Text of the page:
A darkly witty account of Kamen’s long search for a cure for her headache, melded with a report on medicine’s failure to solve the mystery of headaches and society’s reluctance to take them seriously—especially when it’s a woman who has them.
Kamen (Feminist Fatale, 1991), a contributor to Salon, Ms., the Chicago Tribune, and other newspapers, suffers from chronic daily headache, or CDH, a neurological disorder that she has had since the age of twenty-four. While the personal story of Kamen the patient makes up a large portion of this report, Kamen the journalist attended medical meetings, interviewed other patients about their experiences, and researched the literature to create a clear picture of the poor state of pain care today. Her aim is to increase social awareness of chronic pain as a women’s issue and to respond to the dismissive accusation that “It’s all in your head.” She takes the reader on a long and bumpy trail leading to a host of doctors and clinics, both traditional and alternative: general practitioners, neurologists, osteopaths, psychiatrists, ear-nose-throat specialists, physical therapists, and body-work and massage therapists, acupuncturists, a neuro-ophthalmologist, a brain surgeon, even a shaman. She tries countless pain medications that balloon her body, leave her groggy, and give her worse problems than her original headache. She even undergoes surgery, which only increases her headache pain. Throughout, sidebars provide pertinent facts, statistics, history, and droll commentary. There’s solid information in the text, too, as Kamen explores current views of pain as psychosomatic, explains the differences between causes of pain and triggers of pain, and reports on what new research through brain scans is revealing. She concludes with counsel for fellow sufferers and a tart, no-nonsense checklist informing doctors, the government, pharmaceuticals, insurance companies, and others what they can do to improve the lives of those with chronic pain.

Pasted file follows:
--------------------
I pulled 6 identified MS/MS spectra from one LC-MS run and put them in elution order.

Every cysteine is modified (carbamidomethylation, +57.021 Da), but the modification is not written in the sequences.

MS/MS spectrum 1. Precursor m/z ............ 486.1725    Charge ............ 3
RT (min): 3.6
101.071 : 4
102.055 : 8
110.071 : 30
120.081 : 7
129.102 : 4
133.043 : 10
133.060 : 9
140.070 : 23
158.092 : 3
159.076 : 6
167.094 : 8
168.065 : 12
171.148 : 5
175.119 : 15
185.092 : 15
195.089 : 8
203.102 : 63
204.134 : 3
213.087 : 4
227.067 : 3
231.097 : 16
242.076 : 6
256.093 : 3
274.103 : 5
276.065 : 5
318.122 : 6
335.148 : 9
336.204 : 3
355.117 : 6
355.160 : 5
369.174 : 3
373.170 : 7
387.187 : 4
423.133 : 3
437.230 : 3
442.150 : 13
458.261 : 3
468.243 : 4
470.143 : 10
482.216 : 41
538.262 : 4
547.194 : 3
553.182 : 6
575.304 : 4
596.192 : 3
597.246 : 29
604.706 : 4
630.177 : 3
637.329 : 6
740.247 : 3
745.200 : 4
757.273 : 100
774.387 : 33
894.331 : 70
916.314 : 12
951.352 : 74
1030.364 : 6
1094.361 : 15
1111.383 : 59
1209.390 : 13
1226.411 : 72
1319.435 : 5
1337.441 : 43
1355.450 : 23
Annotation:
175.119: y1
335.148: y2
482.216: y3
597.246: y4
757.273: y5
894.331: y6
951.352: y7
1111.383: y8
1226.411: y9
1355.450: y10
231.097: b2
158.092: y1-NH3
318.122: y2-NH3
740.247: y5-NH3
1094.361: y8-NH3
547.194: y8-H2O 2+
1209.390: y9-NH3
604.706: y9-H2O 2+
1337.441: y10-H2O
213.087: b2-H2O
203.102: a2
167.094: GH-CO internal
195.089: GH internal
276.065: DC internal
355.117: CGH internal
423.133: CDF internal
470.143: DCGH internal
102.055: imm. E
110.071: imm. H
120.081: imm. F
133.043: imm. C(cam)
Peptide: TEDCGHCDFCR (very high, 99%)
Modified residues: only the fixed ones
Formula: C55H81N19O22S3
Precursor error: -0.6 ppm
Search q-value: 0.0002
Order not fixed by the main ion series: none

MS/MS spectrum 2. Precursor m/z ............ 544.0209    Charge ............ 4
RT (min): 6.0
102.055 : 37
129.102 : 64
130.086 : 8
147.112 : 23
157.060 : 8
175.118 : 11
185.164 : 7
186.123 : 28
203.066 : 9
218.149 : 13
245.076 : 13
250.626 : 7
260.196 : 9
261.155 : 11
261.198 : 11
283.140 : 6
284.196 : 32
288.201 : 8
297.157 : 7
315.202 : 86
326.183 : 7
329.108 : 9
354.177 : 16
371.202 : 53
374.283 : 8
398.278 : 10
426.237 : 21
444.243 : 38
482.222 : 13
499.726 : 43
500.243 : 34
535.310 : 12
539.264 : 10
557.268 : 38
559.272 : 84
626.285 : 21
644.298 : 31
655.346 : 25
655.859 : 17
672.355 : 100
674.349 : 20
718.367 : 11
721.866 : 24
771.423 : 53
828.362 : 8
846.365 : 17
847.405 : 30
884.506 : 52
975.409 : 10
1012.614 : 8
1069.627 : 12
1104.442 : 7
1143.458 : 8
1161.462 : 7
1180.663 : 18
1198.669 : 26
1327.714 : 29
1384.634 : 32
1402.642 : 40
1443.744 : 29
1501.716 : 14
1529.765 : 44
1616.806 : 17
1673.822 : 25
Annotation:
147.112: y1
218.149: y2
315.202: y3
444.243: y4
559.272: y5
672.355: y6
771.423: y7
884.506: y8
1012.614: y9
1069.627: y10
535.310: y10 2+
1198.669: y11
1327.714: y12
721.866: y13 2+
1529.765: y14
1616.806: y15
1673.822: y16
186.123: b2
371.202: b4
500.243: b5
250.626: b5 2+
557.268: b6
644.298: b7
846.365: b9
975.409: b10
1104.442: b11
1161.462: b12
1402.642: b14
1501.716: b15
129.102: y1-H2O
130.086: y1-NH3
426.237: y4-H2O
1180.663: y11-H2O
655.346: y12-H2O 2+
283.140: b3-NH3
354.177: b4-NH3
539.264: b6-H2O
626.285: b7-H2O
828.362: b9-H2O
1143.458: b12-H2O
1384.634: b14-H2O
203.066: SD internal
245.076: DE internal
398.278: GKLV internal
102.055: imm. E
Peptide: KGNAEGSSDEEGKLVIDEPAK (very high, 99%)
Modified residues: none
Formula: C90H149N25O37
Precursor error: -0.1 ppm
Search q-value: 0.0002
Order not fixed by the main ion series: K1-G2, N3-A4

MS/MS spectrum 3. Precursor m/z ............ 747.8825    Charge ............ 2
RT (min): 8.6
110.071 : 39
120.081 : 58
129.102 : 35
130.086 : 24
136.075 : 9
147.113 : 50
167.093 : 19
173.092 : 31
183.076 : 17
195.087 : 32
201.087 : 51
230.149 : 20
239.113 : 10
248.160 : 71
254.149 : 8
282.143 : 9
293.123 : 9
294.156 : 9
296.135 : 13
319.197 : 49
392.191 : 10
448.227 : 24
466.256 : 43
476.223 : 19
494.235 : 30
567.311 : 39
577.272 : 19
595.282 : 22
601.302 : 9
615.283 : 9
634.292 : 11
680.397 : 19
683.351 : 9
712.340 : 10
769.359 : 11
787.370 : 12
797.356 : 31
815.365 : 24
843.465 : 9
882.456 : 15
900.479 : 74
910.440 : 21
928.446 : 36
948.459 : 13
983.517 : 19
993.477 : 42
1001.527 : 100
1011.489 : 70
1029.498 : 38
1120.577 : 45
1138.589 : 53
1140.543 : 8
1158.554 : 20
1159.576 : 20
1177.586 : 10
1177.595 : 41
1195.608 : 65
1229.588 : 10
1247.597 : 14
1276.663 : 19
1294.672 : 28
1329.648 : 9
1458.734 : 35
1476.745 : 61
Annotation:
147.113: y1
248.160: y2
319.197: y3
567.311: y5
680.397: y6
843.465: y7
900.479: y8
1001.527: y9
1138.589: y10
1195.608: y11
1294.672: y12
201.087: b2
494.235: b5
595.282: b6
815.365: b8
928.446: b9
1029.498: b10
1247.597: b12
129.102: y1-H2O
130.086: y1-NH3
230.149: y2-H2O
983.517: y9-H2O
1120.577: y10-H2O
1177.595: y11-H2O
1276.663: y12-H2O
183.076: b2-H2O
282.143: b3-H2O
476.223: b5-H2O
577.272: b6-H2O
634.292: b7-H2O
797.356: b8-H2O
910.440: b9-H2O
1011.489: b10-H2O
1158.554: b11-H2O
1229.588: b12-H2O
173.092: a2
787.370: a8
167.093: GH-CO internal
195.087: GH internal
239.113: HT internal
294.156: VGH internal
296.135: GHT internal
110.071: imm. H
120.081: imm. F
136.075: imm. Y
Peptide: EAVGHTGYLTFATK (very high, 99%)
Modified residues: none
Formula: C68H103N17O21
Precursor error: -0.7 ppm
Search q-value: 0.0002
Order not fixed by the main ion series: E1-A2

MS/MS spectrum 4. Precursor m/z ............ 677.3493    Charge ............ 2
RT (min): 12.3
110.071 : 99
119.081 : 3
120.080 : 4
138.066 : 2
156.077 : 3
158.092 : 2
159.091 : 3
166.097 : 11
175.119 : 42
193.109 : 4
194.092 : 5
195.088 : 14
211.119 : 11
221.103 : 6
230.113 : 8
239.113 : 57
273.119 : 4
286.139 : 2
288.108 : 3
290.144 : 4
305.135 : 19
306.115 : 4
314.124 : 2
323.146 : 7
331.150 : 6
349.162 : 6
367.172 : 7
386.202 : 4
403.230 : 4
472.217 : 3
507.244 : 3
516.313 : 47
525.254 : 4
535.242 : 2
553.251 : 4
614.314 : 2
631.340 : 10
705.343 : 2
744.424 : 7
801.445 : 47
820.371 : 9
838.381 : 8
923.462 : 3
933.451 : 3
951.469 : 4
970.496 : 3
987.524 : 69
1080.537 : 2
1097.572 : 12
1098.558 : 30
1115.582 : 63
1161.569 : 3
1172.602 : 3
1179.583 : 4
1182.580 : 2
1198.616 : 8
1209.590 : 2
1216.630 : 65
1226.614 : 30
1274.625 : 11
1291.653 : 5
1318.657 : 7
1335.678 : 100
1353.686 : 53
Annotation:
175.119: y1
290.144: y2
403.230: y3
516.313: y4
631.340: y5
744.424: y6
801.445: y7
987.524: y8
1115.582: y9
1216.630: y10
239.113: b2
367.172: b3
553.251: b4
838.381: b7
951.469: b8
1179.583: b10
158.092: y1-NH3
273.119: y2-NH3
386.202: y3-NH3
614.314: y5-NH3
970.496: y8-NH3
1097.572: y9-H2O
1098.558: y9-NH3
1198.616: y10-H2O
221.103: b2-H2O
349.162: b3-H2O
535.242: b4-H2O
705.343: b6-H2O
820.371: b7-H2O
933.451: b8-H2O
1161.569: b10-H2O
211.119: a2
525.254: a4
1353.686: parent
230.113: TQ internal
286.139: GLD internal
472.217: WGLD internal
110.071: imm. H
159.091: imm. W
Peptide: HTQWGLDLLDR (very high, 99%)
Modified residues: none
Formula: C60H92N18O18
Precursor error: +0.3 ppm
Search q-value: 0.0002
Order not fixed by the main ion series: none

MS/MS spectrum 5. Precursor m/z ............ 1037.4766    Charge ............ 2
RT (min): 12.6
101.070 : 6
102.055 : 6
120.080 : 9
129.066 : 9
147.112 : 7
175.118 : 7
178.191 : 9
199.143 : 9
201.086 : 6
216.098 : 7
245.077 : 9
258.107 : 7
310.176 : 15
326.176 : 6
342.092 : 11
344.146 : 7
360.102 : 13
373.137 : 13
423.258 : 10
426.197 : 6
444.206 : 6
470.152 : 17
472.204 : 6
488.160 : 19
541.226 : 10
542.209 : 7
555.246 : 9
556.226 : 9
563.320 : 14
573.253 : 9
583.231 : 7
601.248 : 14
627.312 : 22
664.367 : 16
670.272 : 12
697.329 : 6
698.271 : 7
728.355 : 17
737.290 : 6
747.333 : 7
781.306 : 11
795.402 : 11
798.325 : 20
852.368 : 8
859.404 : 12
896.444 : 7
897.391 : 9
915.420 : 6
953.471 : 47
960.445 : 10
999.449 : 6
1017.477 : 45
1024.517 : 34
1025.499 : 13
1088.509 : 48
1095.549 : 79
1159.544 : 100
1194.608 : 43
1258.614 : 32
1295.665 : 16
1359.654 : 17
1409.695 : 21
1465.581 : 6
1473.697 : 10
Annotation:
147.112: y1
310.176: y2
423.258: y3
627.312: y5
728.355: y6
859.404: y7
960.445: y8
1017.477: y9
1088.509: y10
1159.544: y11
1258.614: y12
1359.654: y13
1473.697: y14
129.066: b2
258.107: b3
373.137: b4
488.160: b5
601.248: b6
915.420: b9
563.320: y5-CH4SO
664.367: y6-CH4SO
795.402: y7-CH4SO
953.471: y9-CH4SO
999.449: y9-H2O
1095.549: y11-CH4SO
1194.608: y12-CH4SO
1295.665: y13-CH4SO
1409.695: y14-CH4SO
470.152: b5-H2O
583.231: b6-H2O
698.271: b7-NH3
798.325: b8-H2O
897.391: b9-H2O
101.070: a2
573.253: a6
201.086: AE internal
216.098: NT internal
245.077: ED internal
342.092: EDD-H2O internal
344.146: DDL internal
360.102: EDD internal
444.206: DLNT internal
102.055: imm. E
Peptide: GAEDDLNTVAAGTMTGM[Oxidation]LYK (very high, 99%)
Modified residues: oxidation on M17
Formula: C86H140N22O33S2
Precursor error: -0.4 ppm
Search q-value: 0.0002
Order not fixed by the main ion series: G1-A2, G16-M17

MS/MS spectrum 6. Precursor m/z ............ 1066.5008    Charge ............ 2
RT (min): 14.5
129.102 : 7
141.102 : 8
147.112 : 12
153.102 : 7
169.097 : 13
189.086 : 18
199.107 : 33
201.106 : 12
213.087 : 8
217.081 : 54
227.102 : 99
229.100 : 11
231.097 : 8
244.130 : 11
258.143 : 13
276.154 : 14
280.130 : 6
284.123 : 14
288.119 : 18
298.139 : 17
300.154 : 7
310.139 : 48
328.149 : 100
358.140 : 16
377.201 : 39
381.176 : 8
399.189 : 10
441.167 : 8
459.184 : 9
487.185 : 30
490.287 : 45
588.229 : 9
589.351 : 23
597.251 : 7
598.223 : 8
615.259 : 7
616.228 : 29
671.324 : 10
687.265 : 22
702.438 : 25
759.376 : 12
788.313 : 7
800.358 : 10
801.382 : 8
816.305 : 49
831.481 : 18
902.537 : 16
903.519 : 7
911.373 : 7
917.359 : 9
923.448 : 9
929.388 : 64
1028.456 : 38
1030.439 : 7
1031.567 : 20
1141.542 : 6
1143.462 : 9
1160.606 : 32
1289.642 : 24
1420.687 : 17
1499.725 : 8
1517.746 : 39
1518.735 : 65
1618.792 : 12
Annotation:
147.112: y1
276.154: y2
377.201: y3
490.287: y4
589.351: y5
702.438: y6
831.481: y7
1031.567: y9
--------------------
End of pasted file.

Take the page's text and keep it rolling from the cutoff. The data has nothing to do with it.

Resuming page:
Sharp, entertaining, informative, and blessedly free of poor-me-see-how-I-suffered-ism.